Apparently, to Melo, Jeremy Lin is not in the fraternity. Or at least, Lin’s place in it is dubious enough that he has not earned the omerta that every other player gets. Anybody wanna try to convince me it has zero to do with Lin being Asian-American? Because, and let’s cut to the quick, Carmelo Anthony never ever would’ve made that remark about a black NBA player’s contract, and I doubt that he ever would’ve said it about a white player’s, either. If Melo thought that Lin was being wildly overpaid but still, fundamentally, belonged in the club, he would’ve kept his mouth shut. He didn’t because he doesn’t.
From the beginning, Melo has always been the Knick most threatened by Linsanity, and the most skeptical about it. There is no question that Lin’s ethnicity is a huge factor in his popularity—a bigger factor, even, than his actual play on the court, as splendid as it has been—but there’s also no question that Lin’s ethnicity is a huge factor in the ongoing suspicion that his marvelous play thus far is a mirage. Now obviously I can’t read Carmelo Anthony’s mind, but it sure seems like he still believes what a lot of people did in those flush first few days of Lin’s meteoric rise: he’t really be this good because he doesn’t look like a guy who’s really this good.
Ball-Lin: Spike Lee rockin the tee with Lin as Mars Blackmon
Spike lees wears mars blackmon shirr lol
Spike Lee’s “Jeremy Lin as Mars Blackmon” tee MUST BE MINE.
This much is clear: We still haven’t figured out how to talk about Asian Americans. The term “model minority” has long since expired, for good reason, but the nerdy kid who, through hard work and natural intelligence, pulls himself into good standing still remains the dominant narrative. For the most part, that’s how Jeremy Lin has been processed. He’s described as humble and smart and a great kid who worked hard to overcome long odds. All these things might be true, but they simply mirror the quiet way in which we succeed in this country. In an earlier column, I said that it has become standard practice among high-achieving Asian Americans to dodge any questions about race. This impulse comes, I believe, out of guilt and a pervasive, irrational fear that if we talk too much about prejudice and act too indignant over insensitive comments, the powers that be will reverse the course of history and send us back to building railroads. As such, if Jeremy Lin simply went about his business, got his stats, and helped his teammates, his accomplishments would be celebrated, but they might not resonate as powerfully with his Asian American fans.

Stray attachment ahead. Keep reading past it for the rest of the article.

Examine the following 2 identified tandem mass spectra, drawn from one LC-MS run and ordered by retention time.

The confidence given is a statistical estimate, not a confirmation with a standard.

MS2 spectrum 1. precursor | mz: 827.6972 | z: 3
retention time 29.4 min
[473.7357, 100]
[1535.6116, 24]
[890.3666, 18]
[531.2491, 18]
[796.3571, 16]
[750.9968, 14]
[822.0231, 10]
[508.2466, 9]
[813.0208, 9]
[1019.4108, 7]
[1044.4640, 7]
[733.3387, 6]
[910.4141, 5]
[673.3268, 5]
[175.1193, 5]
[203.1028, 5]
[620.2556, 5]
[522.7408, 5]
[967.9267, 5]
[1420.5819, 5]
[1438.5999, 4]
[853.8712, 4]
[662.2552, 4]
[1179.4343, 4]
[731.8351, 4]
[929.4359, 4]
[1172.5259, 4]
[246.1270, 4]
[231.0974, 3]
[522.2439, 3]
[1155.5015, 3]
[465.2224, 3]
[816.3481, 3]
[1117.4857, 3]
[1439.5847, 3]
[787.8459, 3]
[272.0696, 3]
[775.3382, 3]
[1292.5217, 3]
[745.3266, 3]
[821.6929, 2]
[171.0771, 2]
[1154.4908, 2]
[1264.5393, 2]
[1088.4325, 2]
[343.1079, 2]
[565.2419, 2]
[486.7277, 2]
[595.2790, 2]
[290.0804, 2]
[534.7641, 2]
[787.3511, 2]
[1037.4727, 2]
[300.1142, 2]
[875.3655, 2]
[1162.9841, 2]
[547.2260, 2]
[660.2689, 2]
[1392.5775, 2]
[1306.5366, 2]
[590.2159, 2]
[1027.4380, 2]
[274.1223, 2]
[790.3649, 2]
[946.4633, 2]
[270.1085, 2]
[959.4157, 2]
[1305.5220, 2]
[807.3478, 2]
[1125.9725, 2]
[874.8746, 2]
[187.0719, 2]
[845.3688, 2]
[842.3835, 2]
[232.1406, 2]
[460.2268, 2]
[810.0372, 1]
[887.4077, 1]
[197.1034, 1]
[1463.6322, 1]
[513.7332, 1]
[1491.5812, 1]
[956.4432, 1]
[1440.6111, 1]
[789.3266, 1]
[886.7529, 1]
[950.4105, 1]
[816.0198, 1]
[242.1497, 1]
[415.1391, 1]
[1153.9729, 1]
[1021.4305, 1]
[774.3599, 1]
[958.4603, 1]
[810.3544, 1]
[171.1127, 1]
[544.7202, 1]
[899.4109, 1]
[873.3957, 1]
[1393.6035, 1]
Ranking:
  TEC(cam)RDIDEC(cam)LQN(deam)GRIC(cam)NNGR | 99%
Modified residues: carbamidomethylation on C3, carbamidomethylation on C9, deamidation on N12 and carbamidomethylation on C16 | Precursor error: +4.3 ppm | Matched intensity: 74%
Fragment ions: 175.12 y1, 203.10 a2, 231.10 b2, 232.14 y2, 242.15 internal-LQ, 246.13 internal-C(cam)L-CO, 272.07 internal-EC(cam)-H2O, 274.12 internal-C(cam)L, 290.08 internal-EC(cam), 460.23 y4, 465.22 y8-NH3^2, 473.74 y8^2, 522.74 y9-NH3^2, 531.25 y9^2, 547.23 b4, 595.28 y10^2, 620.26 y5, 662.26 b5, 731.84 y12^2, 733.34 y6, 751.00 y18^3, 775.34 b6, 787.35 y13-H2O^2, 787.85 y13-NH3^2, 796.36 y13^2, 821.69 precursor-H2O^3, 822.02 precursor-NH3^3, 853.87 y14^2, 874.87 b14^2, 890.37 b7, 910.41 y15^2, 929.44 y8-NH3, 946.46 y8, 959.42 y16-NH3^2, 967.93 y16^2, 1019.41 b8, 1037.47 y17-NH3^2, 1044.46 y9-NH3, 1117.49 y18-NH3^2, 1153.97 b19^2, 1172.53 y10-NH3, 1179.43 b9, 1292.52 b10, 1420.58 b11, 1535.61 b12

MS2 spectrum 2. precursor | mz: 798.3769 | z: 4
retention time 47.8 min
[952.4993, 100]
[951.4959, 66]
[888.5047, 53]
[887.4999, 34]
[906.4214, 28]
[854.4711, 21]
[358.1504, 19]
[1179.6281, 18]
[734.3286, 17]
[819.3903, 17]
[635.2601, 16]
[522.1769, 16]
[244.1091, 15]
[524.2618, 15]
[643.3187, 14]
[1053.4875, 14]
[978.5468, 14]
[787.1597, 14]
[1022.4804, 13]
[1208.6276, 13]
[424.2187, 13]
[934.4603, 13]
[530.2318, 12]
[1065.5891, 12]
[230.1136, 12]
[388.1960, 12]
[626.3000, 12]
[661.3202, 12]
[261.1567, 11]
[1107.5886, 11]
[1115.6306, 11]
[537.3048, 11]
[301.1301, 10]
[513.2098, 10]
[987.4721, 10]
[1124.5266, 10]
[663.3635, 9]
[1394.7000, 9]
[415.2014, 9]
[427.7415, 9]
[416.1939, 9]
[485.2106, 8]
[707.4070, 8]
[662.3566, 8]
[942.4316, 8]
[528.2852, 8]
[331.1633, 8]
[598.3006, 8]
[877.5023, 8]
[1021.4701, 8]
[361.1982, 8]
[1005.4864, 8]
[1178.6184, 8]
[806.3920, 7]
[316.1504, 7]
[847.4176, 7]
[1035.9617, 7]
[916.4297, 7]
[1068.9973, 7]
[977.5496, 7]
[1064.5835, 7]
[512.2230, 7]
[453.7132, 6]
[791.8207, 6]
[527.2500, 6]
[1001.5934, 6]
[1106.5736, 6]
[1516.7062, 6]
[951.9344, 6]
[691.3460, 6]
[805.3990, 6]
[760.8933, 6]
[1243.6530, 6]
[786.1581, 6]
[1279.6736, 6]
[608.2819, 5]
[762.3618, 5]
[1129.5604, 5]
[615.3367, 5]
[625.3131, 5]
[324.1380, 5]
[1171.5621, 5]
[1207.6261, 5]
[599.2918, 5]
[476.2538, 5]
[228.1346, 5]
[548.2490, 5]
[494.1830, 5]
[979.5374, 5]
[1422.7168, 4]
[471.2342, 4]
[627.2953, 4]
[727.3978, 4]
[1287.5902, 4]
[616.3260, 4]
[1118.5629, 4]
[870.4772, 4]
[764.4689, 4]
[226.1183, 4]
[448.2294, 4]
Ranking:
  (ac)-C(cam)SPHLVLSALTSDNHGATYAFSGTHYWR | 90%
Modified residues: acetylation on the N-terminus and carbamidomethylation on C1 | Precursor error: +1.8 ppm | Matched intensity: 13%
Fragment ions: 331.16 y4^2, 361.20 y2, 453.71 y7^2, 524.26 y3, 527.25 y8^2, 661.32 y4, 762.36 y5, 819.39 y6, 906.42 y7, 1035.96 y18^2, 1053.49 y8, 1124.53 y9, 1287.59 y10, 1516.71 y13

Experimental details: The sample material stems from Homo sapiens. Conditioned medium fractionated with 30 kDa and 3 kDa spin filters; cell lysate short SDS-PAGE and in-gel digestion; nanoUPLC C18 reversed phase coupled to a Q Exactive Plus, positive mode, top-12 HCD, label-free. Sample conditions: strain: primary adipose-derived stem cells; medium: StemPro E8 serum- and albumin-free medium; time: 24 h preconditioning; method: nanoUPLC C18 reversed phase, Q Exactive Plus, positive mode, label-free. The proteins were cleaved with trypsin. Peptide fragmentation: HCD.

Instead, we have a 23-year-old kid who dunks, keeps the ball for himself in pressure situations, preens, chest bumps, and gets caught up in Kim Kardashian rumors. The public record of Jeremy Lin might show a modest kid who praises Jesus, but that’s not how he conducts himself on the court. I’m not particularly proud of it, but over the past two weeks, I’ve exchanged countless e-mails with my Asian American friends about how the only way the Jeremy Lin story could possibly be better is if he talked like Nas and released a dis track on Tru Warier Records. All of us have shared stories, without a hint of modesty or shame, about getting choked up while watching Knicks games. Lin has reignited the possibility of ChiNkBaLLa88 and the Mental Oriental — a pluralistic, autonomous minority who, without apology, represents a life spent stuck between expectations.
Maybe it’s not fair to Jeremy Lin, and it’s certainly too much to heap onto a young man whose saga through the NBA has just reached its 10th game. But regardless of what the polite rules of our post-racial society might say about conflating athletes into symbols or talking too much about race, Jeremy Lin-as-symbol-for-his-people has already arrived.
7. He has proven, so far, to be able to adjust. The main “criticisms” of Lin’s game — and by “criticisms,” we mean “things that have kept him from keeping a job in the NBA until nine days ago, when he became one of the most famous athletes on Earth” — have been:
1. He can’t shoot.
2. He can’t dribble to his left.
3. You can push him around if need be.
The Lakers game felt like a specific rebuke to all these. Lin drained jump shots early, banged off the bigs late, and even went left a few times. This left him tired and beaten for the Wolves’ game, which is probably why he’s been sleeping for about 36 hours straight. But remember: Lin is only 23 years old. He’s not a finished product. He’s still improving his game. The machine is self-aware.
But what would it mean for Jeremy Lin , and for them, if his star begins to fade? Audrey Kim, a Korean-American who works in New York University’s admissions office, shrugged off the concern.
‘He’s already a success and made so many people proud,’ she said. ‘He’s such an inspiration to young Asian-Americans.’
She thought that he opened up a new field for Asian-Americans, and that Lin’s parents, who supported his basketball dreams, should be models for immigrants raising American children.
There was a pause in the conversation. Daniel Chao spoke up. ‘I mean,’ he said, in a slightly stunned voice, ‘an Asian-American dunked.’